HMFOM | ${E}_{c}\sqrt{\mu}$ | Comparing power loss in different materials. | |

HCAFOM | $\epsilon {E}_{c}^{2}\sqrt{\mu}$ | Chip area comparison of materials. | |

HTFOM | $\frac{\lambda}{\epsilon {E}_{c}}$ | Comparison of different materials to highlight thermal performances. | |

Devices | BHFFOM | $\frac{1}{{R}_{on}{C}_{in}}$ | Switching loss due to input capacitance and Conduction loss comparison for high frequency application. |

NHFFOM | $\frac{1}{{R}_{on}{C}_{oss}}$ | Switching loss due to output capacitance and Conduction loss comparison for high frequency application. | |

FOM_{(O)} | $\frac{{V}_{c}{I}_{c}}{{V}_{on}{t}_{off}S}$ | Comparison considering power rating, power loss and chip area of the device. Does not consider structural parameters of the device. | |

FOM_{(S)} | $\frac{{V}_{c}{I}_{c}}{{V}_{on}{t}_{off}S{R}_{th}{L}_{s}}$ | Comparison considering power rating, power loss, chip area and thermal resistance of the device. Considers device structural parameters. | |

PDFOM | $\frac{1}{{A}_{pack}{R}_{th}\sqrt{{R}_{on}{Q}_{gd}}}$ | Comparison of devices considering packaging, thermal properties and loss for application in converters. | |

HDFOM | $\sqrt{{R}_{on}{Q}_{gd}}$ | Comparing power loss in different devices ignoring the loss in the gate switching circuit. |

_{O}—FOM proposed by Ohmi and Takeuchi [190], and

_{S}—FOM proposed by Shigekane et al. [191].

**Table 3.**Definition of failure rates for different devices according to the MIL-HDBK-217F [197].

Device | $\mathbf{Failure}\text{}\mathbf{Rate}{\mathit{\lambda}}_{\mathit{p}}\text{}(\mathbf{Failures}/{10}^{6}\text{}\mathbf{h})$ |
---|---|

Diode (Low Frequency) | ${\lambda}_{b}{\pi}_{T}{\pi}_{S}{\pi}_{C}{\pi}_{Q}{\pi}_{E}$ |

Diode (High Frequency) | ${\lambda}_{b}{\pi}_{T}{\pi}_{A}{\pi}_{R}{\pi}_{Q}{\pi}_{E}$ |

Transistors (Low Frequency, Bipolar) | ${\lambda}_{b}{\pi}_{T}{\pi}_{A}{\pi}_{R}{\pi}_{S}{\pi}_{Q}{\pi}_{E}$ |

Transistors (Low Frequency, Si FET) | ${\lambda}_{b}{\pi}_{T}{\pi}_{A}{\pi}_{Q}{\pi}_{E}$ |

Transistors (Unijunction) | ${\lambda}_{b}{\pi}_{T}{\pi}_{Q}{\pi}_{E}$ |

Transistors (Low Power, High Frequency, Bipolar) | ${\lambda}_{b}{\pi}_{T}{\pi}_{R}{\pi}_{S}{\pi}_{Q}{\pi}_{E}$ |

Transistors (High Power, High Frequency) | ${\lambda}_{b}{\pi}_{T}{\pi}_{A}{\pi}_{M}{\pi}_{Q}{\pi}_{E}$ |

Transistors (High Frequency, GaAs FET) | ${\lambda}_{b}{\pi}_{T}{\pi}_{A}{\pi}_{M}{\pi}_{Q}{\pi}_{E}$ |

Transistors (Low Power, High Frequency, Si FET) | ${\lambda}_{b}{\pi}_{T}{\pi}_{Q}{\pi}_{E}$ |

Thyristors, SCRs and Triacs | ${\lambda}_{b}{\pi}_{T}{\pi}_{R}{\pi}_{S}{\pi}_{Q}{\pi}_{E}$ |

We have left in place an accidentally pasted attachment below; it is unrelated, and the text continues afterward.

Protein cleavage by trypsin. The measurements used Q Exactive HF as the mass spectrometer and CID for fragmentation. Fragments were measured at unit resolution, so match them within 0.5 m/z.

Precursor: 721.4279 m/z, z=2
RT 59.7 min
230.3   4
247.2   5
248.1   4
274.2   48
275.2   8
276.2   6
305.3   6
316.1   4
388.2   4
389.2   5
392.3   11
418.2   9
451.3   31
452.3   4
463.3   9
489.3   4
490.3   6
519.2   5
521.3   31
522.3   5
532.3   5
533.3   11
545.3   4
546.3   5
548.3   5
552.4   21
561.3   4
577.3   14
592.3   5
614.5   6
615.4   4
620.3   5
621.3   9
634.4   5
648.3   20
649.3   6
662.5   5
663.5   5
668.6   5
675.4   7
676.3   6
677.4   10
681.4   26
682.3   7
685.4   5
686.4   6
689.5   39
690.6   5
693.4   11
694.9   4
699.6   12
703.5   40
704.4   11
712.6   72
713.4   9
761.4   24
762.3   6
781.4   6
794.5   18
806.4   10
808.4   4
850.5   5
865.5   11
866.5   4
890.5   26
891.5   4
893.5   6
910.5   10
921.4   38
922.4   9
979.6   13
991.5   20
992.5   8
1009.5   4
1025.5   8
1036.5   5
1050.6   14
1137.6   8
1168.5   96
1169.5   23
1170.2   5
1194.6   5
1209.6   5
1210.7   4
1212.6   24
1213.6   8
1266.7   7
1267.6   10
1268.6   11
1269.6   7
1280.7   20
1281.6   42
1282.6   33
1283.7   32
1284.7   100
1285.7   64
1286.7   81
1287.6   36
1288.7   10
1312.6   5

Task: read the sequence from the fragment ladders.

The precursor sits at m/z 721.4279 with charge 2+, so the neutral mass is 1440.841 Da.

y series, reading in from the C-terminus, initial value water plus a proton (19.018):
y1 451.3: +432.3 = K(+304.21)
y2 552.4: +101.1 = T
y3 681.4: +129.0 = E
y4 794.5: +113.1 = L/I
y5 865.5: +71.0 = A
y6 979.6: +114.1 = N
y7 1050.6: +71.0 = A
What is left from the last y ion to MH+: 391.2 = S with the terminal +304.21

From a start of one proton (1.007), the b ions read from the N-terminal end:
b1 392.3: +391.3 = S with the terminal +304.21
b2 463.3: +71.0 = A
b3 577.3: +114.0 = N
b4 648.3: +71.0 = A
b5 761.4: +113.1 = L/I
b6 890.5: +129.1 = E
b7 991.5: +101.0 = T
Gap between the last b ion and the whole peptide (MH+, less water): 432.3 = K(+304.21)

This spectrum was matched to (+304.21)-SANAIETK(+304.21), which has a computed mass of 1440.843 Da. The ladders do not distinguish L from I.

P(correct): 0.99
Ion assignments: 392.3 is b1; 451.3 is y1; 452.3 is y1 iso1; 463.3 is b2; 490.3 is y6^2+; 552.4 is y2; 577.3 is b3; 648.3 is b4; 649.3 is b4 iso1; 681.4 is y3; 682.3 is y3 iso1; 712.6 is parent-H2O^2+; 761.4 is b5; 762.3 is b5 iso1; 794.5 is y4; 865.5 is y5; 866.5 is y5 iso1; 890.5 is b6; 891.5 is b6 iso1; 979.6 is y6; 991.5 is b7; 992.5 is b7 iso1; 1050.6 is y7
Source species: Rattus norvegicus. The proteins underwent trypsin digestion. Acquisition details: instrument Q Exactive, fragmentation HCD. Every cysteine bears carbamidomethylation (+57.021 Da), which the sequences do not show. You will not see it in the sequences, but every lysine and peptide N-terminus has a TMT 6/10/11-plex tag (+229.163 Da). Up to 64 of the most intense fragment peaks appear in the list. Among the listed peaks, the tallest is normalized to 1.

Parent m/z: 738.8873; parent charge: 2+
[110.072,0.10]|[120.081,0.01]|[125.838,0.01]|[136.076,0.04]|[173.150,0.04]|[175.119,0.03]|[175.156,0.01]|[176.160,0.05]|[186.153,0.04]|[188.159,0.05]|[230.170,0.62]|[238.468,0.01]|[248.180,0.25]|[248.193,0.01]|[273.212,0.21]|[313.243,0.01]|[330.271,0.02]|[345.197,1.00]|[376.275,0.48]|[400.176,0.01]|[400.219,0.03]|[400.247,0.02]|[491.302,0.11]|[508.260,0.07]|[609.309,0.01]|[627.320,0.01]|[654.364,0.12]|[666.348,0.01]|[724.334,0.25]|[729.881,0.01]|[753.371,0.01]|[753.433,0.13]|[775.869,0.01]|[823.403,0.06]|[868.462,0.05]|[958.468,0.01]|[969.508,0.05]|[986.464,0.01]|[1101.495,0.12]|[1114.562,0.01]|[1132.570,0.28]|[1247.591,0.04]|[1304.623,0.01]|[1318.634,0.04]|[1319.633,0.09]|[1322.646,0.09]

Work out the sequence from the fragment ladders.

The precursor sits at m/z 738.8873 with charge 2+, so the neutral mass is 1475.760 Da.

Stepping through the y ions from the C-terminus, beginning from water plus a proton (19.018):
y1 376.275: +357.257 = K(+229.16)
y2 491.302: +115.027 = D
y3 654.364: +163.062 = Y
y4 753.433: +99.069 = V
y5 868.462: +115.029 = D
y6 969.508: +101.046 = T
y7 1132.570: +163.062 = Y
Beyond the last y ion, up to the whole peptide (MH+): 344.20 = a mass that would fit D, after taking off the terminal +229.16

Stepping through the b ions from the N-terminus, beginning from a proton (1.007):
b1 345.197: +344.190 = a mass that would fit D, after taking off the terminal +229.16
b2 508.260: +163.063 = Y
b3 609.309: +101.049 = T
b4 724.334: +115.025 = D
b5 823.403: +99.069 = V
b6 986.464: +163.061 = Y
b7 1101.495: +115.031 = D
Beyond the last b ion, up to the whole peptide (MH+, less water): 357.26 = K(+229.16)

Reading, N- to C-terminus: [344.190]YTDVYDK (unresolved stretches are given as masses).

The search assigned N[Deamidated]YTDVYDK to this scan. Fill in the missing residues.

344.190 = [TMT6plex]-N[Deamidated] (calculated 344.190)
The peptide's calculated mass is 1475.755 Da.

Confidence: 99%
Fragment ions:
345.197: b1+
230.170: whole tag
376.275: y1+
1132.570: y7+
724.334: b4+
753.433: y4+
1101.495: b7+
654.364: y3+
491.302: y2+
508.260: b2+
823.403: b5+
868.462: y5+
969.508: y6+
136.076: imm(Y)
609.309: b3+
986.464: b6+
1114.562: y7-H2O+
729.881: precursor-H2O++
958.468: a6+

Material Property | Wide Band Gap | Ultra-Wide Band Gap | ||||||||||
---|---|---|---|---|---|---|---|---|---|---|---|---|

Si | SiC | 3C-SiC | 4H-SiC | 6H-SiC | GaN | GaAs | GaP | Diamond | AlGaN/AlN | β-Ga_{2}-O_{3} | c-BN | |

Bandgap, E_{g} (eV) | 1.12 | 3.2 | 2.3 | 3.26 | 2.9 | 3.4 | 1.4 | 2.26 | 5.5 | 6.0 | 4.9 | 6.4 |

Thermal Conductivity (W/m.K) | 253 | 145 | 500 | 500 | 500 | 253 | 52 | 110 | 2290–3450 | 253–319 | 11–27 | 940–2145 |

Electron Mobility, µ_{n} (cm^{2}/V.s) | 1400 | 700 | 1000 | 800 | 415 | 2000 | 8500 | 250 | 2000 | 426 | 150 | 825 |

Hole Mobility, µ_{p} (cm^{2}/V.s) | 450 | 100 | 45 | 115 | 101 | 350 | 400 | 150 | 1800 | 30 | - | 500 |

Electron Saturation Velocity, V_{nsat} (10^{6} cm/s) | 10 | 20 | 25 | 22 | 19 | 14 | 44 | 20 | 23/13 (e ^{−}/h^{+}) | 13 | 11 | - |

Critical Electric Field, E_{c} (MV/cm) | 0.3 | 3.2 | 2 | 3.18 | 2.4 | 4.9 | 0.4 | 1 | 13.0 | 15.4 | 10.3 | 17.5 |

Relative permittivity | 11.9 | 10 | 9.6 | 9.7 | 9.7 | 10.4 | 12.9 | 11.1 | 5.7 | 9.76 | 10.0 | 7.1 |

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**MDPI and ACS Style**

Jiya, I.N.; Gouws, R.
Overview of Power Electronic Switches: A Summary of the Past, State-of-the-Art and Illumination of the Future. *Micromachines* **2020**, *11*, 1116.
https://doi.org/10.3390/mi11121116

**AMA Style**

Jiya IN, Gouws R.
Overview of Power Electronic Switches: A Summary of the Past, State-of-the-Art and Illumination of the Future. *Micromachines*. 2020; 11(12):1116.
https://doi.org/10.3390/mi11121116

**Chicago/Turabian Style**

Jiya, Immanuel N., and Rupert Gouws.
2020. "Overview of Power Electronic Switches: A Summary of the Past, State-of-the-Art and Illumination of the Future" *Micromachines* 11, no. 12: 1116.
https://doi.org/10.3390/mi11121116